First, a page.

When comparing Scratch vs TouchDevelop, the Slant community recommends Scratch for most people. In the question“What is the best programming language to learn first?” Scratch is ranked 19th while TouchDevelop is ranked 47th. The most important reason people chose Scratch is:
Code is represented as [visual building blocks](http://www.instructables.com/id/How-to-use-Scratch/) that makes it easy to understand how a program is put together.
Ranked in these QuestionsQuestion Ranking
Code is represented as visual building blocks that makes it easy to understand how a program is put together.
Pro Great starting point for kids
Scratch was developed specifically for kids ages 8 and up as an exciting way to introduce them to technology. It's designed to be easy to learn, but still provides good depth in computational thinking.
Pro Easy to learn
Scratch is designed to teach computational thinking rather than focus on specific syntax. It was designed specifically to be easy to learn for anyone over the age of 8.
Pro No need to be able to type
Pro Can be used to create games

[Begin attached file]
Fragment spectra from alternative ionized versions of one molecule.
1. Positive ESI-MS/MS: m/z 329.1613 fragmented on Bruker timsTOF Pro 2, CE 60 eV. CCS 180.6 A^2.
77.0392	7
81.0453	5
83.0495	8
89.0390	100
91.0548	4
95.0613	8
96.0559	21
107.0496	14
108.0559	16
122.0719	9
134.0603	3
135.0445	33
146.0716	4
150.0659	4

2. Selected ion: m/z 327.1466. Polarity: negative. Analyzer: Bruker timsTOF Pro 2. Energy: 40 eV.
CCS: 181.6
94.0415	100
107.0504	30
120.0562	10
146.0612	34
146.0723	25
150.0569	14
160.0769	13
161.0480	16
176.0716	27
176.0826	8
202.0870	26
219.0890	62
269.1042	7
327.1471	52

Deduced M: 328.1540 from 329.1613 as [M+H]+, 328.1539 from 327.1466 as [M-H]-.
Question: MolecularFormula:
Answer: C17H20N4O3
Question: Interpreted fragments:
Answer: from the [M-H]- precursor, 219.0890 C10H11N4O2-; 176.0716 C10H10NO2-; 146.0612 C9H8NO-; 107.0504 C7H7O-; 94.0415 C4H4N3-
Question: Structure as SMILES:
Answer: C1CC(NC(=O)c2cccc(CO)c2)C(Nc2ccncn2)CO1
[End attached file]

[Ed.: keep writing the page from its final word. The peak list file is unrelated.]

Pro Highly structured
The language is highly structured. Therefore, it gives you the essentials of how to think like a programmer and teaches you good programming practices from early on, so you could write clean, working and readable code in the future.
Pro Advanced editor
- Browser based that is semi-structured as well as touchscreen friendly with a configurable presentation.
Pro Powerful APIs
APIs exist for persistent and shared data as well as for game engines and accelerometer, geolocation etc.
Con Does not teach you programming
Learning Scratch might help you if you have high difficulty with logical thinking. However, starting with a proper programming language, especially an easy one, will give you the benefits of starting with something like Scratch and everything else.
Con Won't get you a job
Scratch is not a language used in the workplace. Instead it teaches computational thinking, helping to create a foundation to aid in learning other languages.
Con No collection literals
Collections can be initialized only verbosely.
Con No union types
There are no ADTs, not even enums.
Con No advanced expressions
There is no conditional expression or pattern matching.